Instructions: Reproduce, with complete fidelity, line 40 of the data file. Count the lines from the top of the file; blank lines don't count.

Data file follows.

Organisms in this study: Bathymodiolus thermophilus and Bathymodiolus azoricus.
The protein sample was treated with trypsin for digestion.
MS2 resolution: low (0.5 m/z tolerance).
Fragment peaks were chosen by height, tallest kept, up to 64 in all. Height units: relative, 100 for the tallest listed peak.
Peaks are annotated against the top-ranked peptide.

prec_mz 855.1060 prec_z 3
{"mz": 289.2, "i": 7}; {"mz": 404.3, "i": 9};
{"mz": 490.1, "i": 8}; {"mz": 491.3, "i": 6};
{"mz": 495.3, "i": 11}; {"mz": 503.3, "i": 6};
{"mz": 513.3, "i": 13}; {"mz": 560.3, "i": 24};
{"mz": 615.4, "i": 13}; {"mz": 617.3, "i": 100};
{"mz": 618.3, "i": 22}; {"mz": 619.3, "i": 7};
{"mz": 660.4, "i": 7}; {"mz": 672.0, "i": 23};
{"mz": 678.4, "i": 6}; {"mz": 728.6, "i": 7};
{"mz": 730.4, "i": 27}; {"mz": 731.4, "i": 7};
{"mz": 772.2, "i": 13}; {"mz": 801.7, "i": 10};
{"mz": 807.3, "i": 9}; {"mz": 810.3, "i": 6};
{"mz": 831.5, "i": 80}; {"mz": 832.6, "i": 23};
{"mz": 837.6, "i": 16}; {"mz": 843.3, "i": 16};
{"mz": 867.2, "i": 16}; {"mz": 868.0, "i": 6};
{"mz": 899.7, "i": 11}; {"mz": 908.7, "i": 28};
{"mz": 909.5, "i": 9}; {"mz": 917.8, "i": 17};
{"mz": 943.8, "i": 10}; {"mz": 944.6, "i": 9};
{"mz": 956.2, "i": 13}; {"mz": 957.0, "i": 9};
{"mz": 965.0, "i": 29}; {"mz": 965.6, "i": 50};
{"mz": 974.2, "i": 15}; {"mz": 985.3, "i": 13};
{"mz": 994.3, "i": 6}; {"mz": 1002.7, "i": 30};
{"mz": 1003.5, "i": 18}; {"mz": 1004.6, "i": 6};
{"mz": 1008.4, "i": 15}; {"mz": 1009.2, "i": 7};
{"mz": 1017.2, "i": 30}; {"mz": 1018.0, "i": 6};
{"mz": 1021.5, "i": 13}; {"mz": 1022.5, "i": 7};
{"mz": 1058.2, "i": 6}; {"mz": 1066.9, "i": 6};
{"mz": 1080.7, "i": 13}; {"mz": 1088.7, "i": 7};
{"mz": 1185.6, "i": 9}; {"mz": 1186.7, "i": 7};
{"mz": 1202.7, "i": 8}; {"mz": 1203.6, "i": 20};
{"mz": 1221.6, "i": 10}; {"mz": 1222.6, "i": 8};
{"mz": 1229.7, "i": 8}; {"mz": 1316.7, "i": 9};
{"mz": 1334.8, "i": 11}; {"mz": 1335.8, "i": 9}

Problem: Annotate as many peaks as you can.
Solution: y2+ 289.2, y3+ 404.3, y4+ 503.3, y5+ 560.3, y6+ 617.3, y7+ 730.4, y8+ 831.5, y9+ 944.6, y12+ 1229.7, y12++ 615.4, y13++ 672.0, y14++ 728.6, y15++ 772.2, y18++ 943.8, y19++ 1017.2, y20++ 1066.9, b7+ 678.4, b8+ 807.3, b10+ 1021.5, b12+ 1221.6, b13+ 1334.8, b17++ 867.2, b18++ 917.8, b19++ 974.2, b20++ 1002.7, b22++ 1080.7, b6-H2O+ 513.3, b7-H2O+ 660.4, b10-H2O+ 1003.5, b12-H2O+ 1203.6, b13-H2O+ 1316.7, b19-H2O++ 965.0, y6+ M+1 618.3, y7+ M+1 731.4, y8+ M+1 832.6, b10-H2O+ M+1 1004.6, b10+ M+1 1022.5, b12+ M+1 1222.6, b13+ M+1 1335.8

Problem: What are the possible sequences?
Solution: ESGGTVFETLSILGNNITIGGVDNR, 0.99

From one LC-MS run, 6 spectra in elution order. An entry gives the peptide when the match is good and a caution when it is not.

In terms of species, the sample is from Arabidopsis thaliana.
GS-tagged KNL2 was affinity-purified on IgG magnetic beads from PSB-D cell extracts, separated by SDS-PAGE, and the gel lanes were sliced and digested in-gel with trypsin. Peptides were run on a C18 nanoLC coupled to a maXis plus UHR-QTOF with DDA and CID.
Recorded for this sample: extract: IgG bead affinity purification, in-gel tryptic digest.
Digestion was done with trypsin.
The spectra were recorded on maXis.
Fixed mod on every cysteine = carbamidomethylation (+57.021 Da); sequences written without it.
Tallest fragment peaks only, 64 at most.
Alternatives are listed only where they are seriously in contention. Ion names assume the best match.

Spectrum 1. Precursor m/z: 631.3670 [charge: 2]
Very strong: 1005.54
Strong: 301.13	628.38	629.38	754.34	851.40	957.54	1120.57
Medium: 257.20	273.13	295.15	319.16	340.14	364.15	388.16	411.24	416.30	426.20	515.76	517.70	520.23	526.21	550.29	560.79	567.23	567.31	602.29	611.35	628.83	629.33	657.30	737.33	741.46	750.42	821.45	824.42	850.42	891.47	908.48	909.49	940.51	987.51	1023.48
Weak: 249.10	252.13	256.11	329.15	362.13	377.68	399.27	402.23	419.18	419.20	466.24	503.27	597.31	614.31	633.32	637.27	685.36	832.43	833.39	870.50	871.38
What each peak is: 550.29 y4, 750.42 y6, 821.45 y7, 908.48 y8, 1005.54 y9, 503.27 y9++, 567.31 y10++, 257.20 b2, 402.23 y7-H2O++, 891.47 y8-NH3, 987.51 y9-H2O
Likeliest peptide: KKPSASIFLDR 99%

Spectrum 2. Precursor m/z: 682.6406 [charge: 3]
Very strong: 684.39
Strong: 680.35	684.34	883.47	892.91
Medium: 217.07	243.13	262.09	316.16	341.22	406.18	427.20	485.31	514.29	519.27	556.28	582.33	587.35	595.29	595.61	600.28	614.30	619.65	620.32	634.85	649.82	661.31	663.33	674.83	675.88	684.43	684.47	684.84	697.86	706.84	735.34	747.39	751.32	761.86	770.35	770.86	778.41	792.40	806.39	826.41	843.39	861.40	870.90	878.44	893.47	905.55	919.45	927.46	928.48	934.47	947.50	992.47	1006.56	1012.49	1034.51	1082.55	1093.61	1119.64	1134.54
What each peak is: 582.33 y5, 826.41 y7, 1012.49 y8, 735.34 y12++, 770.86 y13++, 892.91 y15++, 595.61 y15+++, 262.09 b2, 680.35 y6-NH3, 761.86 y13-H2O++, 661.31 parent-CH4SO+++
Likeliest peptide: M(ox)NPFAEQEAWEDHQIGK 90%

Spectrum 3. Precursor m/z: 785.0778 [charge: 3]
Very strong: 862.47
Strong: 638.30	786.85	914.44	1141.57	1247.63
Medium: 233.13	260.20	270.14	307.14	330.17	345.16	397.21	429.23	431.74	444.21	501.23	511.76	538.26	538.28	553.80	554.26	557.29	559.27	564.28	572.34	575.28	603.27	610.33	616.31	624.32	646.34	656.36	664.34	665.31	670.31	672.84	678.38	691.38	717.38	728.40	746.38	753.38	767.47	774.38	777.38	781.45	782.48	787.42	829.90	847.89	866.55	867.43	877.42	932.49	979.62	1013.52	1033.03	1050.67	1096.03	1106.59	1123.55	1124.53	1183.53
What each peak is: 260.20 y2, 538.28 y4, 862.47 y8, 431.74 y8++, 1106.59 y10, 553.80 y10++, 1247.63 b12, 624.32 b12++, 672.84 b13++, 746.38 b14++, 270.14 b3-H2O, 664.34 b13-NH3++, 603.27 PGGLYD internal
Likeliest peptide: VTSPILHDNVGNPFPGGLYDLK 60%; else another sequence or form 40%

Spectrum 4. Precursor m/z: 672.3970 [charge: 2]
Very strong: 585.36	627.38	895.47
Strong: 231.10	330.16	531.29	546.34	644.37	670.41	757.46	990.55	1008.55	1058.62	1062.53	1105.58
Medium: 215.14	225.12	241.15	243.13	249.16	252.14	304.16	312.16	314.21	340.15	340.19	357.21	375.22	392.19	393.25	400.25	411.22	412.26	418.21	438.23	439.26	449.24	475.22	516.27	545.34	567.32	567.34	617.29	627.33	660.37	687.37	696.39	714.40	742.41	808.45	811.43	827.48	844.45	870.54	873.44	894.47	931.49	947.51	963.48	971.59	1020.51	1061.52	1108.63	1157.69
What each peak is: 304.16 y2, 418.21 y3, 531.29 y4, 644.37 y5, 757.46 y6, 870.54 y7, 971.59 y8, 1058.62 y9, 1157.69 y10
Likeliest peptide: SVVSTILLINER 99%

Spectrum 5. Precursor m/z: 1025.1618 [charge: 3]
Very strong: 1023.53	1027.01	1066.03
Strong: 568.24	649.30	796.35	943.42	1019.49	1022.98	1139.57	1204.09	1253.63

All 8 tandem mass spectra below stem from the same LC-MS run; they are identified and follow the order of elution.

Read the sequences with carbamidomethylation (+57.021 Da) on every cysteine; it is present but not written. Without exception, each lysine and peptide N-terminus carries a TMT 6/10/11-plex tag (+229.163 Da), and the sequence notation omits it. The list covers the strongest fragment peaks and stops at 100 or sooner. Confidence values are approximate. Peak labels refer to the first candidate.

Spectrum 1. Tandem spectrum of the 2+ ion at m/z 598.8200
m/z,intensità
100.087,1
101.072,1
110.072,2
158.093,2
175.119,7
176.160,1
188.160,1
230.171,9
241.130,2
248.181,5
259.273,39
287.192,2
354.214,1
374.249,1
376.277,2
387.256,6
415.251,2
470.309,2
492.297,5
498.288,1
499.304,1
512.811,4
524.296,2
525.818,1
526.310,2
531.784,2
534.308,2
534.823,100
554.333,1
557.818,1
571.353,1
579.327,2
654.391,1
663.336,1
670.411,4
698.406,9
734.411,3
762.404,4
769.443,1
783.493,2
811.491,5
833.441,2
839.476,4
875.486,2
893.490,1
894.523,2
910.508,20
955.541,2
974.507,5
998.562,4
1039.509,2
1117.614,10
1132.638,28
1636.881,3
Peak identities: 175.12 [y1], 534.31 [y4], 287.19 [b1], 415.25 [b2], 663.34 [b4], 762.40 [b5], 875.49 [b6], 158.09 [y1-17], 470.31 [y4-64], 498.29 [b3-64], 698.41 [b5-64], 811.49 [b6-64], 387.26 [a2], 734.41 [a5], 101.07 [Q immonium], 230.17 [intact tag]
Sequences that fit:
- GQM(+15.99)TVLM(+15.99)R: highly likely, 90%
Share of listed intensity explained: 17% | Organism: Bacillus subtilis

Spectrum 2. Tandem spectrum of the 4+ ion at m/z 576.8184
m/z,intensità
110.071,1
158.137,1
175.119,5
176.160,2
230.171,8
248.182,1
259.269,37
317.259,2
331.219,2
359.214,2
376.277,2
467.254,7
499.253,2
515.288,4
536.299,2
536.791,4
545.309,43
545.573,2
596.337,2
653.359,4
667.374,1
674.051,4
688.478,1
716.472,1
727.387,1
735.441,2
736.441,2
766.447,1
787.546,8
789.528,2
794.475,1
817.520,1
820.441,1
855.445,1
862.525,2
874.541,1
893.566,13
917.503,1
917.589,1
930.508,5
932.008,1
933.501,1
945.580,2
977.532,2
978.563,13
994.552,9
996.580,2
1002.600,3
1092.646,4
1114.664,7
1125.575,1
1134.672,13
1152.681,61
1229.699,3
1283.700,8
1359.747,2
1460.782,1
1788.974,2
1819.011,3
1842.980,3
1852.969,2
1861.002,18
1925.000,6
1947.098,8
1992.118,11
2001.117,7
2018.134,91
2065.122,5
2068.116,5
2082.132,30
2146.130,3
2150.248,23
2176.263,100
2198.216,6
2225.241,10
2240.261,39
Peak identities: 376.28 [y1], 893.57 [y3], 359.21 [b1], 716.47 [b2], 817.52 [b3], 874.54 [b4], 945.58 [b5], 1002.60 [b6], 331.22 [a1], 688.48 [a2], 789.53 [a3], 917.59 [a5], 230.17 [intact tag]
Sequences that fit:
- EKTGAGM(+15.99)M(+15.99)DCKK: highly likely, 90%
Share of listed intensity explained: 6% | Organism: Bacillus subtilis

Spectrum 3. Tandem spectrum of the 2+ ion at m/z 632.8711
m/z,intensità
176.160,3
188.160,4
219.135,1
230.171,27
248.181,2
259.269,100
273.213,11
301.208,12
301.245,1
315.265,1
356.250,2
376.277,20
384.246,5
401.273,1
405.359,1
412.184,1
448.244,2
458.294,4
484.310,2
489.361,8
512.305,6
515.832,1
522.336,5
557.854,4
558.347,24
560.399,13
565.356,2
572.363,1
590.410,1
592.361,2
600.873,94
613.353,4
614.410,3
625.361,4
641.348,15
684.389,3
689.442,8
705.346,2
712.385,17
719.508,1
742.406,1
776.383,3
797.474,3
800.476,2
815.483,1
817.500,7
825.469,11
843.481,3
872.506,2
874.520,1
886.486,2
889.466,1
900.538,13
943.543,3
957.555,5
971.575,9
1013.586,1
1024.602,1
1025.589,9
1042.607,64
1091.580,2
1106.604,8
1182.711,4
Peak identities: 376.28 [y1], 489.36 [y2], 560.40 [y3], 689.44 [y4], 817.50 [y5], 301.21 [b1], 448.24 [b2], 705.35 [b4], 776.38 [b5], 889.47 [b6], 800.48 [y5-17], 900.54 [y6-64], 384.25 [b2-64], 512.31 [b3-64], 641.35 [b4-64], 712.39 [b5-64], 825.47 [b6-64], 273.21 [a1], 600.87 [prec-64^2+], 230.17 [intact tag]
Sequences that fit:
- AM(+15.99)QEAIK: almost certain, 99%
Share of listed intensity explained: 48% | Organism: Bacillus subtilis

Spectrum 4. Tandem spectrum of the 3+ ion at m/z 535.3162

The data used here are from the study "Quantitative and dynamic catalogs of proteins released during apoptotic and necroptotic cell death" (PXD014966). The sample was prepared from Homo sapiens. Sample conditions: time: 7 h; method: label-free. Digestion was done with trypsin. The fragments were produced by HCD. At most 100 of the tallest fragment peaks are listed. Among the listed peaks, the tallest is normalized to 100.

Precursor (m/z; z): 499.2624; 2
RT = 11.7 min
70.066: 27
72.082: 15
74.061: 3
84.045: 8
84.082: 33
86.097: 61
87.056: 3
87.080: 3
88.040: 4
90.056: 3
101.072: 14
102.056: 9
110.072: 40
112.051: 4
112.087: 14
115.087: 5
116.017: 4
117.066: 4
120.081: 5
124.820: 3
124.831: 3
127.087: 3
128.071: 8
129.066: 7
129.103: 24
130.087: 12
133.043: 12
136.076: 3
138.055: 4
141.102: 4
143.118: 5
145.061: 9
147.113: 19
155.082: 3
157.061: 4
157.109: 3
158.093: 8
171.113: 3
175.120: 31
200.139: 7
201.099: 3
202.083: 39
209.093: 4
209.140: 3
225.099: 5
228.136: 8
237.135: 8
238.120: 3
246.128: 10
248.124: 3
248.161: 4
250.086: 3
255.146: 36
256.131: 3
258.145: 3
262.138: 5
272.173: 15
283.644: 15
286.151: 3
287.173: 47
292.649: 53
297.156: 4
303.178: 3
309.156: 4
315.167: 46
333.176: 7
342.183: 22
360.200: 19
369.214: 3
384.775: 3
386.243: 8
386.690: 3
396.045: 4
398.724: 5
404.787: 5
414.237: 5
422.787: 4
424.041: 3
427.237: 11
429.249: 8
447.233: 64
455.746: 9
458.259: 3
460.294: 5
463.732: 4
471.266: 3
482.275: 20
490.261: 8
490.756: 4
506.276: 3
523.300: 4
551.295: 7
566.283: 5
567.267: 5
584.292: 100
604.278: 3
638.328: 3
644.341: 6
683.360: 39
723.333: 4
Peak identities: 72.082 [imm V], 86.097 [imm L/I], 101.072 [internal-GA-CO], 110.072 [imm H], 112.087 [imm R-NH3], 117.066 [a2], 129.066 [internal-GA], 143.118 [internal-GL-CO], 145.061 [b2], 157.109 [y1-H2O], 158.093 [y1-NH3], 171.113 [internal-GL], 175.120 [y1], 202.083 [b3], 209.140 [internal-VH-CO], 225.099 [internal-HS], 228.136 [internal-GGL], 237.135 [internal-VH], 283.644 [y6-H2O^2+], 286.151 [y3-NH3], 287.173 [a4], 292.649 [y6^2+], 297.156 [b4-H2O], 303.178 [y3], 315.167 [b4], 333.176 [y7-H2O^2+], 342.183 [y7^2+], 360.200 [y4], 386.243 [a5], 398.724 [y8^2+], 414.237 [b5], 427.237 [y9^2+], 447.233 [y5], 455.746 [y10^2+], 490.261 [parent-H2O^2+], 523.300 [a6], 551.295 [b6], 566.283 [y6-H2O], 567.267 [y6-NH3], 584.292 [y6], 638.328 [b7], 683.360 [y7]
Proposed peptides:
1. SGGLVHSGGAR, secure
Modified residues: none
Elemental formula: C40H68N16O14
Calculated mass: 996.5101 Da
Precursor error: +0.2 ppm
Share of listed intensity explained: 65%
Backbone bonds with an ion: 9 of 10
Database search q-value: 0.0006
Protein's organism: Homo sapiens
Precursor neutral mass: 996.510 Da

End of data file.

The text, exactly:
Solution: y2+ 289.2, y3+ 404.3, y4+ 503.3, y5+ 560.3, y6+ 617.3, y7+ 730.4, y8+ 831.5, y9+ 944.6, y12+ 1229.7, y12++ 615.4, y13++ 672.0, y14++ 728.6, y15++ 772.2, y18++ 943.8, y19++ 1017.2, y20++ 1066.9, b7+ 678.4, b8+ 807.3, b10+ 1021.5, b12+ 1221.6, b13+ 1334.8, b17++ 867.2, b18++ 917.8, b19++ 974.2, b20++ 1002.7, b22++ 1080.7, b6-H2O+ 513.3, b7-H2O+ 660.4, b10-H2O+ 1003.5, b12-H2O+ 1203.6, b13-H2O+ 1316.7, b19-H2O++ 965.0, y6+ M+1 618.3, y7+ M+1 731.4, y8+ M+1 832.6, b10-H2O+ M+1 1004.6, b10+ M+1 1022.5, b12+ M+1 1222.6, b13+ M+1 1335.8